Leptin, a pleiotropic 16 kDa peptide hormone product of the
ob gene, is secreted predominantly by adipose tissue and well
recognized for its role in the maintenance of body mass and
energy expenditure (1-3). Moreover, advances in understanding
the functional role of leptin in the processes affecting various
tissues throughout the body, have brought to the forefront the
importance of the local release of this cytokine to the processes
of mucosal defense and repair (4-7). Consistent with its
pluripotent nature, leptin and leptin receptors have been
identified in oral mucosa, saliva, and the acinar cells of salivary
glands (8). Leptin released locally within the mucosal tissue has
been implicated in the interaction with proinflammatory
cytokines, regulation of NO production, and the modulation of
arachidonic acid generation by impacting the events of cytosolic
phospholipase A2(cPLA2) activation (6, 7, 9-11). The increase in
leptin level characterizes oral mucosal responses to injury, and
the exogenous leptin is known to accelerate wound repair, and
protects the acinar cells of salivary glands against cytotoxic
effects of ethanol (7, 11, 12).
The oral mucosal responses to ethanol cytotoxicity are
manifested by the elevation in proinflammatory cytokine
production, enhancement in epithelial cell apoptosis,
disturbances in epidermal growth factor and nitric oxide
signaling pathways, and the impairment in prostaglandin
generation, (13-15). Moreover, salivary glands of alcoholics and
animals exposed to ethanol display the evidence of fatty
infiltration, acinar cell swelling, and change in cytoplasm
vacuolation accompanied by cellular degeneration and even
atrophy (16, 17). Interestingly, recent evidence indicates that the
critical event responsible for rapid changes in prostaglandin
production is the selective channeling of arachidonic acid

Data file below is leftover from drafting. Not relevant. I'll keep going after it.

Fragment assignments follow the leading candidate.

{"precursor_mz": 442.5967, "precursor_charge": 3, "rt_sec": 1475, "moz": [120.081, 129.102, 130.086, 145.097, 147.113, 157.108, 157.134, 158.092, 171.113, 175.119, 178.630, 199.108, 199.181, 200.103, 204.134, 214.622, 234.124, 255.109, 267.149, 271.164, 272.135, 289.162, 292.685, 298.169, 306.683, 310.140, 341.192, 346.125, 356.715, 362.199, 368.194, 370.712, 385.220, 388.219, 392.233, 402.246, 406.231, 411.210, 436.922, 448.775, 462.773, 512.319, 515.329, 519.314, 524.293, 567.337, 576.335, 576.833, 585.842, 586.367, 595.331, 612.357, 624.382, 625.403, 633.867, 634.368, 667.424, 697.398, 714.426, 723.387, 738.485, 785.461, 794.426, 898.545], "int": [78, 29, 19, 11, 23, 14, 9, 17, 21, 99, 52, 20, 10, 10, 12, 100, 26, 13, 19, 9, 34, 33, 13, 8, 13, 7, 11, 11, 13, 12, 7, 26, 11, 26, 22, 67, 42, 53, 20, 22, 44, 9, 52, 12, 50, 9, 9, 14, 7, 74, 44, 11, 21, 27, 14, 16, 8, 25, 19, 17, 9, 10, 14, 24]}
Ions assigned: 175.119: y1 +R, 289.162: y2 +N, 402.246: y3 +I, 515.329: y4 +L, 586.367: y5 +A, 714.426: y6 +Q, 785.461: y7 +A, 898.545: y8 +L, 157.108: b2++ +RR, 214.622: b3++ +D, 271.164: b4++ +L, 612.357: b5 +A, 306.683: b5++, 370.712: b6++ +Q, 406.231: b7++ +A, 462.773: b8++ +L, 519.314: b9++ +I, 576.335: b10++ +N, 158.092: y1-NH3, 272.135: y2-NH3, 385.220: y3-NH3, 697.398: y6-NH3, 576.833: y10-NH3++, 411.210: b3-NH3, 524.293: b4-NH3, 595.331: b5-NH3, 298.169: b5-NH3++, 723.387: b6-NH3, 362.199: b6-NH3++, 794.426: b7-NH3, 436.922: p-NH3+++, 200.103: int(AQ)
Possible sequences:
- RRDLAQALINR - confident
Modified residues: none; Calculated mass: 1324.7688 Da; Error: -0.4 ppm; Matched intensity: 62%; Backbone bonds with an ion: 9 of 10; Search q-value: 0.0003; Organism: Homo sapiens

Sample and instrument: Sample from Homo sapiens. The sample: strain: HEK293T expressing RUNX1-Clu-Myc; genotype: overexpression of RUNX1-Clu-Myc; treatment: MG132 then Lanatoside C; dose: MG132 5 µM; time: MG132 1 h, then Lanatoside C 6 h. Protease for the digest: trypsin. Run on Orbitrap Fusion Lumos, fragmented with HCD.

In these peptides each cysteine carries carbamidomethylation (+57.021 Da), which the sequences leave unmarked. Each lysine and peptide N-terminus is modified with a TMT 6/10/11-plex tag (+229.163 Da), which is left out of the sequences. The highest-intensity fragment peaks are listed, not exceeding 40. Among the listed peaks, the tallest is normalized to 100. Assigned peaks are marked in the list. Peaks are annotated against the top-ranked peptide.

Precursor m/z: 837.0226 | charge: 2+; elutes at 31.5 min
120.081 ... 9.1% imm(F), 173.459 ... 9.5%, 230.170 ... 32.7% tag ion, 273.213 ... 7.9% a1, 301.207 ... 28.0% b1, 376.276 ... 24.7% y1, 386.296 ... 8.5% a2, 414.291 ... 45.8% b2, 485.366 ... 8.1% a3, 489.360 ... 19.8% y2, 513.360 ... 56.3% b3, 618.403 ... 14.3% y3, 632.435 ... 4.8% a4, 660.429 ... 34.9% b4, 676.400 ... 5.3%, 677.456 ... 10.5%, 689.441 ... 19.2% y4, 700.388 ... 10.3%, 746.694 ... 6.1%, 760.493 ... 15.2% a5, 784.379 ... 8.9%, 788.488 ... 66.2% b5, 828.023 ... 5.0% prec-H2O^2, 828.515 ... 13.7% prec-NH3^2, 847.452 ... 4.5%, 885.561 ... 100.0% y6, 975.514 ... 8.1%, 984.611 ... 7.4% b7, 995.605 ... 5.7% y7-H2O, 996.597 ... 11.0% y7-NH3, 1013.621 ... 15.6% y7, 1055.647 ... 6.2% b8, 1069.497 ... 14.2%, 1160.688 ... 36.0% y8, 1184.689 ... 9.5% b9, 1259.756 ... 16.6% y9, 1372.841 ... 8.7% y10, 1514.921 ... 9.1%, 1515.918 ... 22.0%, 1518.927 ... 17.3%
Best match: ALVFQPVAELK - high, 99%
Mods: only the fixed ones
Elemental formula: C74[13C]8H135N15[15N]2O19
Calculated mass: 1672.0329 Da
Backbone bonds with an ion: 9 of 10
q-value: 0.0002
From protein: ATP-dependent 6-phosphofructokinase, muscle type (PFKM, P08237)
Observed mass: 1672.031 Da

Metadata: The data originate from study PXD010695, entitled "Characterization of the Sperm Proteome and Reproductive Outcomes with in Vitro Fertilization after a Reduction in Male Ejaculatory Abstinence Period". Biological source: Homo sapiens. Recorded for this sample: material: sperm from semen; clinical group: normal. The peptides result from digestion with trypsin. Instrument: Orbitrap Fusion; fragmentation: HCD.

substrate, released from membrane glycerophospholipids by the
action of cPLA2enzyme, to the site of cyclooxygenase-2 (COX-
2) action for prostaglandin synthesis (18, 19). The activity of
cPLA2 is tightly regulated by post-translational mechanism
involving MAPK/ERK-dependent enzyme protein
phosphorylation and calcium influx that facilitate the enzyme
translocation from cytosol to phospholipid-rich membrane (20,
21). There are also reports suggesting that cPLA2is a downstream
effector of ERK in leptin signaling through Src, and that leptin-
induced responses mediated by ERK involve epidermal growth
factor receptor (EGFR) transactivation (22-24).
Review of the pertinent literature indicates that the signaling
cross-talk involving EGFR transactivation is implicated in the
regulation of a wide variety of cell functions of significance to
oral mucosal repair and integrity maintenance, including cellular
proliferation, differentiation, survival, and migration to the site
of injury (24, 25). In general, the signals triggered by EGFR
JOURNAL OF PHYSIOLOGYAND PHARMACOLOGY 2009, 60, 2, 49-55
B.L. SLOMIANY, A. SLOMIANY
ROLE OF EPIDERMAL GROWTH FACTOR RECEPTOR TRANSACTIVATION
IN THE ACTIVATION OF CYTOSOLIC PHOSPHOLIPASE A2IN LEPTIN PROTECTION
OF SALIVARY GLAND ACINAR CELLS AGAINST ETHANOL CYTOTOXICITY
Research Center, University of Medicine and Dentistry of New Jersey, Newark, NJ 07103-2400, USA
A pleiotropic hormone, leptin, secreted into saliva by the acinar cells of salivary glands is an important mediator of the
processes of oral mucosal defense. Here, we report on the role of epidermal growth factor receptor (EGFR)
transactivation in the signaling events that mediate leptin protection of sublingual salivary gland acinar cells against
ethanol cytotoxicity. We show that the protective effect of leptin against ethanol cytotoxicity was associated with the
increased EGFR protein tyrosine kinase and cytosolic phospholipase A2(cPLA2) activity, and characterized by a marked
increase in matrix metalloproteinase MMP-9 and arachidonic acid (AA) release, and PGE2generation. The loss in
countering capacity of leptin against ethanol cytotoxicity was attained with JAK inhibitor AG490, Src inhibitor PP2, and
EGFR inhibitor AG1478, as well as ERK inhibitor PD98059. Moreover, the agents evoked also the inhibition in leptin-
induced up-regulation in cPLA2 activity, AA release, and PGE2generation. The changes caused by leptin in EGFR
phosphorylation, MMP-9, and cPLA2 activation were susceptible to suppression by metalloprotease inhibitor GM6001,
but the production of MMP-9 was not affected by EGFR inhibitor AG1478 or PKC inhibitor Ro318220. These findings
point to the involvement of MMP-9 in the event of leptin-induced EGFR transactivation that results in the signaling
cascade leading to cPLA2 activation and up-regulation in PGE2 generation, thus providing new insights into the
mechanism of oral mucosal protection against ethanol toxicity.
Keywords: leptin, ethanol cytotoxicity, salivary gland, EGFR transactivation, cPLA2activation, prostaglandin E2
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Received: September 11, 2008
Accepted: April 30, 200
Author’s address: Dr. B.L. Slomiany, Research Center,
C875, UMDNJ-NJ Dental School, 110 Bergen Street, PO Box
1709, Newark, NJ 07103 - 2400, USA; Phone 973 -972-7052;
Fax: 973-972-7020; e-mail: email@example.com